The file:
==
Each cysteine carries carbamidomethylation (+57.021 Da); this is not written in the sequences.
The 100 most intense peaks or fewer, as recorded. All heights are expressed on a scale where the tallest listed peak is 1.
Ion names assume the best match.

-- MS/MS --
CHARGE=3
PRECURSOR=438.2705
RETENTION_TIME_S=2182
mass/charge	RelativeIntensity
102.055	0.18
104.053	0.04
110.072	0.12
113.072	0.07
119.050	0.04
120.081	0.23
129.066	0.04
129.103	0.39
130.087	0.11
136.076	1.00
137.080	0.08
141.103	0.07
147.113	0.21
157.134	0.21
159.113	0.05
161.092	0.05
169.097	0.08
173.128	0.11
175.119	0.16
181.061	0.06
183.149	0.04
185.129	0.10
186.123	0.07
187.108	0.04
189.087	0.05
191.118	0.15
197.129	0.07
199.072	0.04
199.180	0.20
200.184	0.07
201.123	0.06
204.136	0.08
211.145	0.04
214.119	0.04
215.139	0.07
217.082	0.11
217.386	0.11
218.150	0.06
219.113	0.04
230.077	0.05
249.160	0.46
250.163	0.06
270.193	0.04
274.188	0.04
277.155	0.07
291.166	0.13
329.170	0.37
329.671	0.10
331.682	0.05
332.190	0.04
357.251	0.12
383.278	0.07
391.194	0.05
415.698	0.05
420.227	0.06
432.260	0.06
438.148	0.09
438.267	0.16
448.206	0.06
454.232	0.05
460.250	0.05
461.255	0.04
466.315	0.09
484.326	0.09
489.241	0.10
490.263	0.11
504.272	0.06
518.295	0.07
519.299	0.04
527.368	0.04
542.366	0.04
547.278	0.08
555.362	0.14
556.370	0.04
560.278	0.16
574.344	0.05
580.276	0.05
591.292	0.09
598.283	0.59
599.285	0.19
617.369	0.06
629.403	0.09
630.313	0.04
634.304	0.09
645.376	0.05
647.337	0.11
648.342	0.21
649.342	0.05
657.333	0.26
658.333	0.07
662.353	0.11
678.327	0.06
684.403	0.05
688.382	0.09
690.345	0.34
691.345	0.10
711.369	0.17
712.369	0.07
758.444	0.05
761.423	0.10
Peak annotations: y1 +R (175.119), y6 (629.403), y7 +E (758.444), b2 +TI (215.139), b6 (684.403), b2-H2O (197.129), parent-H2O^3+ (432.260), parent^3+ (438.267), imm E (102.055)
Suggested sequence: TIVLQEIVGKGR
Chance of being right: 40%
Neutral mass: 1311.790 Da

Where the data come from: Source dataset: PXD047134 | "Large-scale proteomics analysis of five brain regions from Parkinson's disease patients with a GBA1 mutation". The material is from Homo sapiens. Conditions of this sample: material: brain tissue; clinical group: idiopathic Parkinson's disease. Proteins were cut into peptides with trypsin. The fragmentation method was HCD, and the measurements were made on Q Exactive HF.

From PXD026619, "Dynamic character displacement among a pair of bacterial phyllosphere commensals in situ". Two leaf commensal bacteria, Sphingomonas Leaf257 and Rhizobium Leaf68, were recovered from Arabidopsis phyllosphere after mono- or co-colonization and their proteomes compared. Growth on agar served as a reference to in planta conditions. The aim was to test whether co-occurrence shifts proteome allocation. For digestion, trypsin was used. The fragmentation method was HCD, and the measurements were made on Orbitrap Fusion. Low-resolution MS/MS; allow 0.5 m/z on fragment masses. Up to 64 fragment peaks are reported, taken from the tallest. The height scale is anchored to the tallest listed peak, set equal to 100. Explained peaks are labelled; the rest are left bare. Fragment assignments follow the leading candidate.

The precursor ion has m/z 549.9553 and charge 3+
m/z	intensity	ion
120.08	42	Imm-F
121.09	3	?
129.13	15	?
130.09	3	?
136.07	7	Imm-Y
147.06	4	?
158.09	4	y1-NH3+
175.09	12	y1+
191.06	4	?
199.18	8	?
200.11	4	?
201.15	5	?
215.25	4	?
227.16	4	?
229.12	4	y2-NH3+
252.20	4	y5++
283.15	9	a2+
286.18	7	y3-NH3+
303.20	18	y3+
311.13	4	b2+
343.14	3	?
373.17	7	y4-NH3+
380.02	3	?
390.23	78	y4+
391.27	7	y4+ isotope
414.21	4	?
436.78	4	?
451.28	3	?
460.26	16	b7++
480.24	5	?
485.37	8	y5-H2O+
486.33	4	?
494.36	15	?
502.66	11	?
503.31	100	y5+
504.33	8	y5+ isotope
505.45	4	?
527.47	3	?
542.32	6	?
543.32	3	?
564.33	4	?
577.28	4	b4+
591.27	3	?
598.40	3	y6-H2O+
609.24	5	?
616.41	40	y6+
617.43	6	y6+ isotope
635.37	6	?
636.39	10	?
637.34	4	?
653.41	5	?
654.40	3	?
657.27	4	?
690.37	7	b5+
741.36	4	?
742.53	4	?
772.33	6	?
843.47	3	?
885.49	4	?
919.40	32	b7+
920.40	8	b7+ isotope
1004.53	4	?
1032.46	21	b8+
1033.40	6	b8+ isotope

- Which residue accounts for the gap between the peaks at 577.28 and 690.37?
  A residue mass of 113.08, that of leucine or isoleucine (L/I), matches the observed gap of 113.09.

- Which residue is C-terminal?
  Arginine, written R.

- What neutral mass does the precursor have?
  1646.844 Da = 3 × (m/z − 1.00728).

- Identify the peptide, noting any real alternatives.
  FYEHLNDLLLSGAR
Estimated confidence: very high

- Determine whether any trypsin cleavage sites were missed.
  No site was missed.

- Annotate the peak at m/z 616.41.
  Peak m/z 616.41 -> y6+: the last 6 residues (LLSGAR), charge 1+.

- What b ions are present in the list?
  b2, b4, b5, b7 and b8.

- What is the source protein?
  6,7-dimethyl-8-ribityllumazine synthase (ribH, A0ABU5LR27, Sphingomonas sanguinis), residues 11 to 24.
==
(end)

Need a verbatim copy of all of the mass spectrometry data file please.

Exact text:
Each cysteine carries carbamidomethylation (+57.021 Da); this is not written in the sequences.
The 100 most intense peaks or fewer, as recorded. All heights are expressed on a scale where the tallest listed peak is 1.
Ion names assume the best match.

-- MS/MS --
CHARGE=3
PRECURSOR=438.2705
RETENTION_TIME_S=2182
mass/charge	RelativeIntensity
102.055	0.18
104.053	0.04
110.072	0.12
113.072	0.07
119.050	0.04
120.081	0.23
129.066	0.04
129.103	0.39
130.087	0.11
136.076	1.00
137.080	0.08
141.103	0.07
147.113	0.21
157.134	0.21
159.113	0.05
161.092	0.05
169.097	0.08
173.128	0.11
175.119	0.16
181.061	0.06
183.149	0.04
185.129	0.10
186.123	0.07
187.108	0.04
189.087	0.05
191.118	0.15
197.129	0.07
199.072	0.04
199.180	0.20
200.184	0.07
201.123	0.06
204.136	0.08
211.145	0.04
214.119	0.04
215.139	0.07
217.082	0.11
217.386	0.11
218.150	0.06
219.113	0.04
230.077	0.05
249.160	0.46
250.163	0.06
270.193	0.04
274.188	0.04
277.155	0.07
291.166	0.13
329.170	0.37
329.671	0.10
331.682	0.05
332.190	0.04
357.251	0.12
383.278	0.07
391.194	0.05
415.698	0.05
420.227	0.06
432.260	0.06
438.148	0.09
438.267	0.16
448.206	0.06
454.232	0.05
460.250	0.05
461.255	0.04
466.315	0.09
484.326	0.09
489.241	0.10
490.263	0.11
504.272	0.06
518.295	0.07
519.299	0.04
527.368	0.04
542.366	0.04
547.278	0.08
555.362	0.14
556.370	0.04
560.278	0.16
574.344	0.05
580.276	0.05
591.292	0.09
598.283	0.59
599.285	0.19
617.369	0.06
629.403	0.09
630.313	0.04
634.304	0.09
645.376	0.05
647.337	0.11
648.342	0.21
649.342	0.05
657.333	0.26
658.333	0.07
662.353	0.11
678.327	0.06
684.403	0.05
688.382	0.09
690.345	0.34
691.345	0.10
711.369	0.17
712.369	0.07
758.444	0.05
761.423	0.10
Peak annotations: y1 +R (175.119), y6 (629.403), y7 +E (758.444), b2 +TI (215.139), b6 (684.403), b2-H2O (197.129), parent-H2O^3+ (432.260), parent^3+ (438.267), imm E (102.055)
Suggested sequence: TIVLQEIVGKGR
Chance of being right: 40%
Neutral mass: 1311.790 Da

Where the data come from: Source dataset: PXD047134 | "Large-scale proteomics analysis of five brain regions from Parkinson's disease patients with a GBA1 mutation". The material is from Homo sapiens. Conditions of this sample: material: brain tissue; clinical group: idiopathic Parkinson's disease. Proteins were cut into peptides with trypsin. The fragmentation method was HCD, and the measurements were made on Q Exactive HF.

From PXD026619, "Dynamic character displacement among a pair of bacterial phyllosphere commensals in situ". Two leaf commensal bacteria, Sphingomonas Leaf257 and Rhizobium Leaf68, were recovered from Arabidopsis phyllosphere after mono- or co-colonization and their proteomes compared. Growth on agar served as a reference to in planta conditions. The aim was to test whether co-occurrence shifts proteome allocation. For digestion, trypsin was used. The fragmentation method was HCD, and the measurements were made on Orbitrap Fusion. Low-resolution MS/MS; allow 0.5 m/z on fragment masses. Up to 64 fragment peaks are reported, taken from the tallest. The height scale is anchored to the tallest listed peak, set equal to 100. Explained peaks are labelled; the rest are left bare. Fragment assignments follow the leading candidate.

The precursor ion has m/z 549.9553 and charge 3+
m/z	intensity	ion
120.08	42	Imm-F
121.09	3	?
129.13	15	?
130.09	3	?
136.07	7	Imm-Y
147.06	4	?
158.09	4	y1-NH3+
175.09	12	y1+
191.06	4	?
199.18	8	?
200.11	4	?
201.15	5	?
215.25	4	?
227.16	4	?
229.12	4	y2-NH3+
252.20	4	y5++
283.15	9	a2+
286.18	7	y3-NH3+
303.20	18	y3+
311.13	4	b2+
343.14	3	?
373.17	7	y4-NH3+
380.02	3	?
390.23	78	y4+
391.27	7	y4+ isotope
414.21	4	?
436.78	4	?
451.28	3	?
460.26	16	b7++
480.24	5	?
485.37	8	y5-H2O+
486.33	4	?
494.36	15	?
502.66	11	?
503.31	100	y5+
504.33	8	y5+ isotope
505.45	4	?
527.47	3	?
542.32	6	?
543.32	3	?
564.33	4	?
577.28	4	b4+
591.27	3	?
598.40	3	y6-H2O+
609.24	5	?
616.41	40	y6+
617.43	6	y6+ isotope
635.37	6	?
636.39	10	?
637.34	4	?
653.41	5	?
654.40	3	?
657.27	4	?
690.37	7	b5+
741.36	4	?
742.53	4	?
772.33	6	?
843.47	3	?
885.49	4	?
919.40	32	b7+
920.40	8	b7+ isotope
1004.53	4	?
1032.46	21	b8+
1033.40	6	b8+ isotope

- Which residue accounts for the gap between the peaks at 577.28 and 690.37?
  A residue mass of 113.08, that of leucine or isoleucine (L/I), matches the observed gap of 113.09.

- Which residue is C-terminal?
  Arginine, written R.

- What neutral mass does the precursor have?
  1646.844 Da = 3 × (m/z − 1.00728).

- Identify the peptide, noting any real alternatives.
  FYEHLNDLLLSGAR
Estimated confidence: very high

- Determine whether any trypsin cleavage sites were missed.
  No site was missed.

- Annotate the peak at m/z 616.41.
  Peak m/z 616.41 -> y6+: the last 6 residues (LLSGAR), charge 1+.

- What b ions are present in the list?
  b2, b4, b5, b7 and b8.

- What is the source protein?
  6,7-dimethyl-8-ribityllumazine synthase (ribH, A0ABU5LR27, Sphingomonas sanguinis), residues 11 to 24.